Dwayne “The Rock” Johnson is no stranger to music. He has performed on the Moana soundtrack and appeared in films alongside Nick Jonas and Ludacris. However, the actor and entrepreneur claim that his most recent project is his most musically inspired yet. Under Armour has always been known for its Under Armour t-shirts and sports apparel. However, it became even more well-known after Dwayne Johnson’s appearance. Dwayne Johnson’s endorsement deal with Under Armour has been named the best-matched celebrity-brand partnership in the fashion and retail industries.
A list published on Friday by research firm Spotted rates celebrity endorsements out of 100, taking into account factors such as public perception, whether the star’s audience overlaps with the brand’s in terms of age, gender, income, and location, and how risky a celebrity’s behaviour may be.
Tommy Hilfiger’s collaboration with model Winnie Harlow comes in second with a score of 97.2, followed by Crate and Barrel’s collaboration with actress Reese Witherspoon, which receives a score of 96.1.
Johnson, also known as “The Rock,” began his collaboration with Under Armour in January 2016. According to an Instagram post on Johnson’s account, a Project Rock 1 sneaker released in May 2018 sold out in less than 24 hours. He also appeared in Under Armour’s “Will Finds A Way” advertising campaign, which debuted in April.
Johnson and Under Armour have released “The Iron Paradise Tour,” their latest Project Rock collection. According to Under Armour, the men’s and women’s workout apparel and accessories are inspired by classic rock and roll and The Rock’s love of music. Under Armour’s Iron Paradise Tour, with the mantra “strength is a state of mind,” “emphasizes music’s ability to impact your attitude, mindset, and drive.” Music dispels doubt and drowns out background noise, allowing you to break through barriers.”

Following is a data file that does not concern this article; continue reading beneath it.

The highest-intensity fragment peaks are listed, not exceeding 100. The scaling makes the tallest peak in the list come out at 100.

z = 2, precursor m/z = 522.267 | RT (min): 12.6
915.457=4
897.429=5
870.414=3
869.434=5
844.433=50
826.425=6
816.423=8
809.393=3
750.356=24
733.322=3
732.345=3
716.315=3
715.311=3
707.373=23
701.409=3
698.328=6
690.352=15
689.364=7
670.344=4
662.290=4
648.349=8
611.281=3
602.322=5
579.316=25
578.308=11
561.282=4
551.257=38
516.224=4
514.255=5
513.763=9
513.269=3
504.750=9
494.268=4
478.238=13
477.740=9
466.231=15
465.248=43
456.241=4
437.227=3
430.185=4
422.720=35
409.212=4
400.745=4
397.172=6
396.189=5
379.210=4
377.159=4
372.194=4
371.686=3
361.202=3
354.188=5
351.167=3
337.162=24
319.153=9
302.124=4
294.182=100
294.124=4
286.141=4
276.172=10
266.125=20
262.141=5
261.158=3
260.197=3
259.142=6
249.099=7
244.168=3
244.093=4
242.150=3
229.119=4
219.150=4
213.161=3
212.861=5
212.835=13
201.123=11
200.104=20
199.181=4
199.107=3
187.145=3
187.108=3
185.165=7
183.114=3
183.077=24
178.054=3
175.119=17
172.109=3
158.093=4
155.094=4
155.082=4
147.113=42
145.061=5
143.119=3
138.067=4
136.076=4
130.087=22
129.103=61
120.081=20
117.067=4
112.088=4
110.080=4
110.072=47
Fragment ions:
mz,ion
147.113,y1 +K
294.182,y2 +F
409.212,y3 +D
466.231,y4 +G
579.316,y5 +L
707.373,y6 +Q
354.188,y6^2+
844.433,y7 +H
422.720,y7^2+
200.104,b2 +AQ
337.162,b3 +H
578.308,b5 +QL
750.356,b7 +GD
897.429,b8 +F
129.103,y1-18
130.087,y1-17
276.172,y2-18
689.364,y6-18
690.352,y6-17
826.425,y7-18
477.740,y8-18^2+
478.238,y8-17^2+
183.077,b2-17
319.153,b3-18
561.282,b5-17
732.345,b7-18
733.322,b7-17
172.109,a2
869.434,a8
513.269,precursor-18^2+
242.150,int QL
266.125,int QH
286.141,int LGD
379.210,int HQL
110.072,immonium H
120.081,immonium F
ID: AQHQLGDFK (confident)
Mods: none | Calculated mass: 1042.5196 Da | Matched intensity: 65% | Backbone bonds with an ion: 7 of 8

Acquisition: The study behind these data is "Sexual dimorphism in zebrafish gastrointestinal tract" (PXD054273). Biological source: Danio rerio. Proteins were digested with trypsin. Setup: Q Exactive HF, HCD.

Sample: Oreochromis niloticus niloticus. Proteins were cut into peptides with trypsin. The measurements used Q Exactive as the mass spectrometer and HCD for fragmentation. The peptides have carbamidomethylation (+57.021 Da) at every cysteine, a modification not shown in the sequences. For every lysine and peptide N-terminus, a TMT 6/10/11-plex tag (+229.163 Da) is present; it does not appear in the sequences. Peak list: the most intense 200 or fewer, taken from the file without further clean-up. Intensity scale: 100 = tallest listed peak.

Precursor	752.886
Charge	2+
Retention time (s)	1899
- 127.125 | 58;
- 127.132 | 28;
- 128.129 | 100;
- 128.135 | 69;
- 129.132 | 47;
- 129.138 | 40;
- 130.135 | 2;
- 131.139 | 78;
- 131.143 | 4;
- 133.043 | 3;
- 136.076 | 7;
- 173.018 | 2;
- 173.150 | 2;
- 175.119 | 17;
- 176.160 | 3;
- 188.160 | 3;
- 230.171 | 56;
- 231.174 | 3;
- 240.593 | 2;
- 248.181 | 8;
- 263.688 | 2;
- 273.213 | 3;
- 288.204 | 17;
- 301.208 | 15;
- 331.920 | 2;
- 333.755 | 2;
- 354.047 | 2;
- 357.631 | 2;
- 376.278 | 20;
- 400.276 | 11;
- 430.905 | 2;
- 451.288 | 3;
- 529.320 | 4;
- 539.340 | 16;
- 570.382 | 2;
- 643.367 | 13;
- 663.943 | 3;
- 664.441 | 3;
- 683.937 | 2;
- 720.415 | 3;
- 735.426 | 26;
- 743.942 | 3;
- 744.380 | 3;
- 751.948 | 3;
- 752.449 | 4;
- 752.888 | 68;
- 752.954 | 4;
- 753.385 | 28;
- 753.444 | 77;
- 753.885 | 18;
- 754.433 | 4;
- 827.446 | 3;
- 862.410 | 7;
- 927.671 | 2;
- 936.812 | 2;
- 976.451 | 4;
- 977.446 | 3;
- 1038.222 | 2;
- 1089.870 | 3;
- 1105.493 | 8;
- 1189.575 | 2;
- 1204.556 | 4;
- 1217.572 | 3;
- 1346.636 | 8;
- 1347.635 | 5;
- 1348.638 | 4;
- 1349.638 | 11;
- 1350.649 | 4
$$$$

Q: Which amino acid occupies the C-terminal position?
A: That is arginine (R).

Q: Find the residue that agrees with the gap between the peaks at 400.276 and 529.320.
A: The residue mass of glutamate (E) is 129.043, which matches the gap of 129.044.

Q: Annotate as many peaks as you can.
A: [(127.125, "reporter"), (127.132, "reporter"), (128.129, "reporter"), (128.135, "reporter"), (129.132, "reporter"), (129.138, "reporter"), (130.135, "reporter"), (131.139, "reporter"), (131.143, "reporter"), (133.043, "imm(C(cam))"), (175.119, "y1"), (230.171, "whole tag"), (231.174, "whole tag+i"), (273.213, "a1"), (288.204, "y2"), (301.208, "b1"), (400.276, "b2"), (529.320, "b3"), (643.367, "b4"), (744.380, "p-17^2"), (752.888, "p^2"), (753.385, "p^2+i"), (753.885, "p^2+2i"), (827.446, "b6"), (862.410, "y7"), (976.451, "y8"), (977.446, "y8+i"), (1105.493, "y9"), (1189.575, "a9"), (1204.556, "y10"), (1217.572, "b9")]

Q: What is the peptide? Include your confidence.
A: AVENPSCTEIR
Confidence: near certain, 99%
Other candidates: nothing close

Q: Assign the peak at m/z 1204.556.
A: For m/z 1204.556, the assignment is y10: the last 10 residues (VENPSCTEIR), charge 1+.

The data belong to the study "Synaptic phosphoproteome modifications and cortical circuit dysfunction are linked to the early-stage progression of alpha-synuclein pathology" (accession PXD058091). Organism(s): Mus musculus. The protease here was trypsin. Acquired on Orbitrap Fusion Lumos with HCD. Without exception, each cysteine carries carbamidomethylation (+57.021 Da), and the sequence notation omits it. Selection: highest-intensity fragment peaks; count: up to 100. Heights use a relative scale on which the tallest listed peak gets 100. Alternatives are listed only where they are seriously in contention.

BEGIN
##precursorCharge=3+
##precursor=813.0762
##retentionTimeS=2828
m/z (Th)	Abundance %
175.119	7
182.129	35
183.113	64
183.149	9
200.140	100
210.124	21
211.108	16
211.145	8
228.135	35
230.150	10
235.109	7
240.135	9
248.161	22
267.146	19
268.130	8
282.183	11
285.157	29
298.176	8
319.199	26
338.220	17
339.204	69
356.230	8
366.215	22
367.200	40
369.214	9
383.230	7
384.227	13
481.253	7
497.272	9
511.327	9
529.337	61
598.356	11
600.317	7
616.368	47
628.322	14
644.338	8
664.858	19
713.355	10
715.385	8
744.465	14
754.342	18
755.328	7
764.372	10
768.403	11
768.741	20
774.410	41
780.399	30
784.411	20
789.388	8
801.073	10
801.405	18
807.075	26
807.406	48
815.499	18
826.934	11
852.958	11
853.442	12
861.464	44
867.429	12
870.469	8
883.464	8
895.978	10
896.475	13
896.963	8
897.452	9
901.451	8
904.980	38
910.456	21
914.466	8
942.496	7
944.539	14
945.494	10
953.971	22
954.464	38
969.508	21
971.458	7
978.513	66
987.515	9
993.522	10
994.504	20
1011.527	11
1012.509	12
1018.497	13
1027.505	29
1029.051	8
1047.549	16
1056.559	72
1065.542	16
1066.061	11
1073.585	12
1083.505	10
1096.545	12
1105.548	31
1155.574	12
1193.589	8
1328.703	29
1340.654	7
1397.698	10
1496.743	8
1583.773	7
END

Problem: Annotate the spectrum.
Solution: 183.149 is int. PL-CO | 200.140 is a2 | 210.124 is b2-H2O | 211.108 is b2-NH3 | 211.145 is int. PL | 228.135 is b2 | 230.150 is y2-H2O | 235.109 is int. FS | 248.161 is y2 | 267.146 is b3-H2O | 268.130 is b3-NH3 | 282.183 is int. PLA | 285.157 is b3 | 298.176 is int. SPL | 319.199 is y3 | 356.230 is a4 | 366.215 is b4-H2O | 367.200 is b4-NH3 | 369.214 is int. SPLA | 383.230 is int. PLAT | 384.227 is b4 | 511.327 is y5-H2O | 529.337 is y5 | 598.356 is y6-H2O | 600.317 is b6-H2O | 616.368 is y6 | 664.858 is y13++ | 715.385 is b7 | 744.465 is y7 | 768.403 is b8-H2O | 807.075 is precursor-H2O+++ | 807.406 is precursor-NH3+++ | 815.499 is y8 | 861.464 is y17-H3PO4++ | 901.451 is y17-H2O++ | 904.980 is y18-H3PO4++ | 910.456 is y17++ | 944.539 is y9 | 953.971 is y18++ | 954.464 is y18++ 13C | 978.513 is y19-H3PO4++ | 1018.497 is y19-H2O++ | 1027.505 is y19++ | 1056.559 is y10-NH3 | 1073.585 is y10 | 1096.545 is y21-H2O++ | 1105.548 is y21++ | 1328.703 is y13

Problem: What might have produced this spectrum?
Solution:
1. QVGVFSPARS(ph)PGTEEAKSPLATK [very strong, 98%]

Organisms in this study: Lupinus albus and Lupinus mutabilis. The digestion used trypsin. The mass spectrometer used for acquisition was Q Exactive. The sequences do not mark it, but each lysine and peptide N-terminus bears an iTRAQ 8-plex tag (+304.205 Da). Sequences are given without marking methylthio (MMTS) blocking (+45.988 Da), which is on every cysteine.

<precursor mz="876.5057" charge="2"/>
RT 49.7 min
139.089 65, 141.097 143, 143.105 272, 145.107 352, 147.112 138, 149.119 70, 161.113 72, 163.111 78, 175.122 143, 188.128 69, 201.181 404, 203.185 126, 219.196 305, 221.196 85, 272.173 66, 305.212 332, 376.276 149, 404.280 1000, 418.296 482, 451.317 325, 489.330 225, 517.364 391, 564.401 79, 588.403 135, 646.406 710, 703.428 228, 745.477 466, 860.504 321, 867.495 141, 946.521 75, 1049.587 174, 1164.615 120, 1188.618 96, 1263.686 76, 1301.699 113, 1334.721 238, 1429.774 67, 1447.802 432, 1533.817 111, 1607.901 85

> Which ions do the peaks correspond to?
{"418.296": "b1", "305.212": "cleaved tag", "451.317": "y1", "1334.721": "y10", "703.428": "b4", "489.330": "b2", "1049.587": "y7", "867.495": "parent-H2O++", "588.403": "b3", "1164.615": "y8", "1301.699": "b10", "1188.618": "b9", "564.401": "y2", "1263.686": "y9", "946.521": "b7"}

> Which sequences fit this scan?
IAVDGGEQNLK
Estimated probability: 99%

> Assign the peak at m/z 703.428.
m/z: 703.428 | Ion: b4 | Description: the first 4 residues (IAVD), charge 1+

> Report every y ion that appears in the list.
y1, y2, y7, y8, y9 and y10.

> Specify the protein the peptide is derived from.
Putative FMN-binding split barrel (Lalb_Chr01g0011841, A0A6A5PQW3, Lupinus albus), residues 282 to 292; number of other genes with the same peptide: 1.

Johnson created a workout playlist for the new launch that includes motivational hits like “Black Betty” by Ram Jam, “Killing In The Name” by Rage Against The Machine, and “Rock & Roll Band” by Boston. The playlist, now available on Spotify, also includes a new song, “Get Up On My Level” It is co-written by recording artist/songwriter Lauren Hashian.
Meanwhile, the accompanying campaign shows Johnson and skier Lindsey Vonn powering through their workouts at the gym while wearing the new Iron Paradise gear. T-shirts, jackets, tank tops, shorts, and leggings are available in men’s and women’s sizes. There are also a new waterproof workout bag/backpack hybrid and new colors of Project Rock’s best-selling PR3 sneaker.
Johnson said in an Instagram post promoting the line that the new collection represents a collective “Covid comeback,” and that it’s time to “rebound back into the gyms and back into the swing and sweat of life.”
“He represents very little risk, he has an incredibly high audience match with the Under Armour customer base, and as a result he has very high resonance, recognition, and trust scores — they believe him, relate to him, and trust him,” Spotted founder and CEO Janet Comenos told CNBC over the phone.
Johnson’s new collection is part of his ongoing “Project Rock” collaboration with Under Armour, including face masks and wireless headphones. UnderArmour.com is now selling the Iron Paradise Tour collection. Prices for sweat-wicking socks range from $13 to $140 for the PR3 sneaker.